Rollicking Rhymes

Producer/rapper Jewish Dave is one of the busiest dudes around — seriously, the guy has more music projects than DMX has arrest warrants these days. His latest release, D-Mize & Dee Rockz’ “6 Years Later,” is funny, stupid and stupidly funny. We dropped a line to Dave to get an update on it all.

What does Jewish Dave sound like?

“Usually, when posed with this question, I just reply ‘farts’ and move on. But this is a critical time in my career, as all of these side projects of Tha Polar Bear MC’s are finally getting finished and being released. D-Mize & Dee Rockz sounds like straight up comedy-rap. MC Randumb & Jewish Dave is horror/hard-core gangsta comedy rap. Fa-Cock-Ta is my all-Jewish comedy rap group. Basically it’s upbeat party rap with lots of Yiddish. Tha Big Yummy is the hardest to classify, as it ranges from parody-rap to folk-rock rap to punk-rap rock. Basically whatever the stupidest thing we could think of at the time. I think the most important thing, though, is that overall, Jewish Dave sounds like quality, variety, awesomeness — and farts.”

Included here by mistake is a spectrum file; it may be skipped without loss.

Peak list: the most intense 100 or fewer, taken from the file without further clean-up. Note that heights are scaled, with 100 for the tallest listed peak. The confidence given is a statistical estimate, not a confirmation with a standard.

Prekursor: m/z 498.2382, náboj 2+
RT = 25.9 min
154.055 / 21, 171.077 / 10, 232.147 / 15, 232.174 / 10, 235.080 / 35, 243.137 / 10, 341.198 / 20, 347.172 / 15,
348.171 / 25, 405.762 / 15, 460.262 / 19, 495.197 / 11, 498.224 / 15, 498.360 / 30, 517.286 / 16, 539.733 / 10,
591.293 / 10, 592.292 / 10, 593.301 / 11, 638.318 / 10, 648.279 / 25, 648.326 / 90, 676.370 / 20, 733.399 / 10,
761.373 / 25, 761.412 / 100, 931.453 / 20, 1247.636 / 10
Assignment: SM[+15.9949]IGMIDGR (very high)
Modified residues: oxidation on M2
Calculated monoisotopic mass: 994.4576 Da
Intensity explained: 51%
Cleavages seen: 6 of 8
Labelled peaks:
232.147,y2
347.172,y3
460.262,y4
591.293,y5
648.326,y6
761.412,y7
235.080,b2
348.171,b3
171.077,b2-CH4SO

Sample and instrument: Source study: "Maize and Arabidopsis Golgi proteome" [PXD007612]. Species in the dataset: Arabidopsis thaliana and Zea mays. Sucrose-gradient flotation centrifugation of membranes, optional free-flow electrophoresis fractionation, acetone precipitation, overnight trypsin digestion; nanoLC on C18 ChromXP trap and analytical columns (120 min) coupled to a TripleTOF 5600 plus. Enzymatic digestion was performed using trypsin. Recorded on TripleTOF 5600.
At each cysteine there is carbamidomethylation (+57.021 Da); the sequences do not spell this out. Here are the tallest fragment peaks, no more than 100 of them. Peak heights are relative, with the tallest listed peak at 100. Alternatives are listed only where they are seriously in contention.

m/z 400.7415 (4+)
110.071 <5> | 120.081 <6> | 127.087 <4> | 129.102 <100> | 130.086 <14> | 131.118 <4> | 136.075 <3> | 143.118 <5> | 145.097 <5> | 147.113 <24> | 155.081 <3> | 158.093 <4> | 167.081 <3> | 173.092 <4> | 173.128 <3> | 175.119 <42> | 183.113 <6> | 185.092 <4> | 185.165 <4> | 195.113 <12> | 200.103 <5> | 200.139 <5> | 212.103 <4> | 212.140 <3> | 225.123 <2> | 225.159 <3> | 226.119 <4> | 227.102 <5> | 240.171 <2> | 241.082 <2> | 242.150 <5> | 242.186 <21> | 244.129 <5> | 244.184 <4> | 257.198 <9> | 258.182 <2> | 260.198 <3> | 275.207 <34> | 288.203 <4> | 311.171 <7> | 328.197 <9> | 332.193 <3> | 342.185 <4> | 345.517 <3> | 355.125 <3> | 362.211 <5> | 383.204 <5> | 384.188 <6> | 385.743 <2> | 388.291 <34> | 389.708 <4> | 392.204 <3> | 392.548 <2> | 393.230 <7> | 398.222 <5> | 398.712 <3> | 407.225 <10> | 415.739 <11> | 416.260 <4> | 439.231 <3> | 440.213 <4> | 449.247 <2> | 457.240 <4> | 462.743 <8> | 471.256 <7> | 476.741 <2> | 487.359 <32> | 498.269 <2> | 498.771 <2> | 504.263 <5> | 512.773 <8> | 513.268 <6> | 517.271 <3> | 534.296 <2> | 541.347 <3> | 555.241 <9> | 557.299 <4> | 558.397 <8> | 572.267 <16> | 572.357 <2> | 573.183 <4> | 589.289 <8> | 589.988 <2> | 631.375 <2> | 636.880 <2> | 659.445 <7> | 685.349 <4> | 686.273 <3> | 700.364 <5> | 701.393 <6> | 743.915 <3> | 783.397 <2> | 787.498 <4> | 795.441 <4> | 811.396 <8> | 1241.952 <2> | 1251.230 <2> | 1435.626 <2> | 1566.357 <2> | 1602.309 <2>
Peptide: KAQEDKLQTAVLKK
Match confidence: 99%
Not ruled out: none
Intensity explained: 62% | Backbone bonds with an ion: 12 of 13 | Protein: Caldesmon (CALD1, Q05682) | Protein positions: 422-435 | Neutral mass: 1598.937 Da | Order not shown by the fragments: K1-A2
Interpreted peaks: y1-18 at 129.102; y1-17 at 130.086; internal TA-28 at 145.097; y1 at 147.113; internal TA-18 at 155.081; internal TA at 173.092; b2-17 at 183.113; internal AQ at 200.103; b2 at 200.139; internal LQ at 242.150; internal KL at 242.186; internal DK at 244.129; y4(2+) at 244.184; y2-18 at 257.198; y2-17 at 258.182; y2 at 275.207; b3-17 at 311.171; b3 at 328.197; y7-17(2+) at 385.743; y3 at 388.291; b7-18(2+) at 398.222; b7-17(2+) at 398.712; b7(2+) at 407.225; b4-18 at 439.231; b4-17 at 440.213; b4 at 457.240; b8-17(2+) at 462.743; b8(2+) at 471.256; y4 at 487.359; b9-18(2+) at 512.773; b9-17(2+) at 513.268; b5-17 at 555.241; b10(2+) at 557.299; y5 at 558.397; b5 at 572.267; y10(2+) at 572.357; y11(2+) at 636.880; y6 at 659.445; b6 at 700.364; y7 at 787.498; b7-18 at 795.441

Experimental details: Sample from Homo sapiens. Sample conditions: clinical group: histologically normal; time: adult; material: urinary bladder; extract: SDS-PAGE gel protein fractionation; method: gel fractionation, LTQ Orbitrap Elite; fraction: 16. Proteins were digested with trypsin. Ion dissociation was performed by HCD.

“Buttz,” off “Six Years Later,” is such a tender, lovelorn song — it’s poetry of the heart, really. What other tunes do you recommend when romancing the ladies?

“Well, of course I could reach into my own repertoire and find songs such as ‘Only A Man Like Me (With Such A Big Wee Wee)’ from ‘Tha Big Yummy.’ Other choices include ‘Jock Jams’ and the ‘There Will Be Blood’ soundtrack. Otherwise I prefer absolute silence.

Don’t Eat Fire” is a very poignant song for the kids. What other nuggets of advice do you have for the youth of today?

“Vote for Obama. Use condoms every time. Liquor and beer, you’re in the clear. And most important of all: Buy all of my albums.”

You goof on a lot of gangsta rap cliches, what’s some of your favorite source material ?

“Well, I think I speak for everyone I work with when I say we genuinely love the Wu-Tang Clan. We just kinda take what they do and make it stupider. I also know that my mom will memorize all my words, so if I’m writing it and I think to myself, ‘I don’t want my mom singing this,’ I know I’m on the right track.”

Contact reporter Jason Bracelin at jbracelin@review journal.com or 702-383-0476.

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